Media Moves

Business journalism and the nut graph

August 18, 2015

Posted by Allen Wastler

Allen Wastler 2There is probably nothing more squandered in business journalism than the nut graph.

And as what is arguably the most important money event of the year is about to hit, the business press as a whole is likely to do it again.

The nut graph: That’s the paragraph where you tell people why the story is important. It’s a standard piece of journalistic writing and as rule rides high in a story, so people will know what they’re reading is important. In radio and TV it’s a reference early in the segment, since you want folks to pay attention.

It’s where you tell readers that the Fed’s rate decision will affect mortgages and loans throughout the world. Or it’s where you point out a multi-billion dollar merger will lessen competition and affect prices for consumers. Basically, it’s where you flag WHY READERS SHOULD CARE.

Problem 1: A lot of times, particularly for outfits covering business nuts and bolts day in and day out, the nut graph is left out (or in broadcast, unmentioned). This may be an in-the-weeds oversight from covering the subject continuously. Or it may be on purpose: Why “dumb down” the story when the audience is well aware of the obvious importance?

Problem 2: When the nut graph is put in, it often lacks inspiration and connection. The reporter has a nut-graph boilerplate she uses for all Fed stories. She knows it will satisfy the editor and let her move on the guts of what/why in the story.

It’s routine, like a runner tagging up in baseball.

If reporting is going to be routine, we may as well let machines do it.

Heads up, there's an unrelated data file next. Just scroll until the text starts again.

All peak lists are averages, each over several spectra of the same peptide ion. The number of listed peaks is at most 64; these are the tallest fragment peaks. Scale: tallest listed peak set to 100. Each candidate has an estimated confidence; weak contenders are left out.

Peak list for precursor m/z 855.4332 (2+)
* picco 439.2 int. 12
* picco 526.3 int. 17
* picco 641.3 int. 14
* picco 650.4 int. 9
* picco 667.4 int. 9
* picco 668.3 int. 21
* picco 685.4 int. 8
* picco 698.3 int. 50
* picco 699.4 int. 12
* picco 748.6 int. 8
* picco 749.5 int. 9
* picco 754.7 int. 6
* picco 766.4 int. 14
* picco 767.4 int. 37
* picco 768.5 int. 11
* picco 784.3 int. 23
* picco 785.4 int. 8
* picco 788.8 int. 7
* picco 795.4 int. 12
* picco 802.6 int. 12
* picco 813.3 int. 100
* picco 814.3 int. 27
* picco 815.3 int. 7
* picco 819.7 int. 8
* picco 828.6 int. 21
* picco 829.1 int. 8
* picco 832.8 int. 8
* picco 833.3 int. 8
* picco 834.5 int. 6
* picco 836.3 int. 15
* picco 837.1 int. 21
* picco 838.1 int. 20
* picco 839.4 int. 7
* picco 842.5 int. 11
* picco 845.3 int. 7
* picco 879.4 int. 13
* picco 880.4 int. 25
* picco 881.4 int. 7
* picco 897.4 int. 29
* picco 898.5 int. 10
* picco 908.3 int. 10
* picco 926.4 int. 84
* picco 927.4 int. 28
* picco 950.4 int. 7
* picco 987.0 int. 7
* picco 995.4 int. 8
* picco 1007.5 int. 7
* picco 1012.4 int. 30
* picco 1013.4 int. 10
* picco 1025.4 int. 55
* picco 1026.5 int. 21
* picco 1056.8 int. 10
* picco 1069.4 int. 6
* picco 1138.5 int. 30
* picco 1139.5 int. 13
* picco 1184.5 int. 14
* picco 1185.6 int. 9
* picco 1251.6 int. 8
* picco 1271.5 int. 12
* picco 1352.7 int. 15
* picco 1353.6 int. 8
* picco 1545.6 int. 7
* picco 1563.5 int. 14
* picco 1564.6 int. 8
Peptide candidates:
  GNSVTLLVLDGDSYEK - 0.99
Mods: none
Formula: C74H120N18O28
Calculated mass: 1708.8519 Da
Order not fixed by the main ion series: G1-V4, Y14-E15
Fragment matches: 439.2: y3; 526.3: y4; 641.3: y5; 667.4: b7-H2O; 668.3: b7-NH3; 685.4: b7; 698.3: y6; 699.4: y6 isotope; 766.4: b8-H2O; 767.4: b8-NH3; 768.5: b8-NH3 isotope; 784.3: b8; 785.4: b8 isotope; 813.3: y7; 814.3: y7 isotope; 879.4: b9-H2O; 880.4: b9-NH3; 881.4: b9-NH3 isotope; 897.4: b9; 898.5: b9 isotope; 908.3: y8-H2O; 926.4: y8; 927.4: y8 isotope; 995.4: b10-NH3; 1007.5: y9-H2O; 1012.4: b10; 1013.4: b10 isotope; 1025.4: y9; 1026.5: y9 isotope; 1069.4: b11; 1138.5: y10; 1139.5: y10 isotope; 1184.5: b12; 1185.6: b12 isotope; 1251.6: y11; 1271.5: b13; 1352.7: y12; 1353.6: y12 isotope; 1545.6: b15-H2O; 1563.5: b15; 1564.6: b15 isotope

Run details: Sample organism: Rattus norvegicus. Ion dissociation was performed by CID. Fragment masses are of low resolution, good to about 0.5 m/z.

Irony: A common complaint of those in the business journalism racket is that the audience should be bigger. We’re writing about money! The connective tissue of society! All things and all people are touched by money…people should pay attention!

Yet when it comes to business stories the nut graph –THE place to connect with the reader – it’s often left out or a routine write-off.

Typical example …

“The Fed decision lies at the heart of mortgages and bank loans throughout the country.” Yawn.

Indeed, it’s the general news outfits that often do a better job pointing out why a business story is important to their audience.

From a general newspaper…

“The Fed’s decision affects anyone who has a home mortgage, a car loan, a savings account, or money invested in the stock market.”

Sure, if you’re writing a forex report for a wire service that is read strictly by traders, you may not want to detail the wide-ranging impact of Fed policy. They know.

But these are the days of search and social, where readers likely haven’t come through a home page screaming “This is Business News.” It may be that when they decided to look up the latest on “home loans” Google decided to give them your story or video.

Indeed when the Fed finally makes its move on interest rates (the money story of the year), many folks who don’t normally follow the twists and turns of yield curves and Fed policy are likely to encounter news on it anyway.

So you don’t know if your story will end up in front of someone familiar with the business world or not. Burnish your nut graph.

Allen Wastler is the former managing editor of and the former managing editor of He can be reached at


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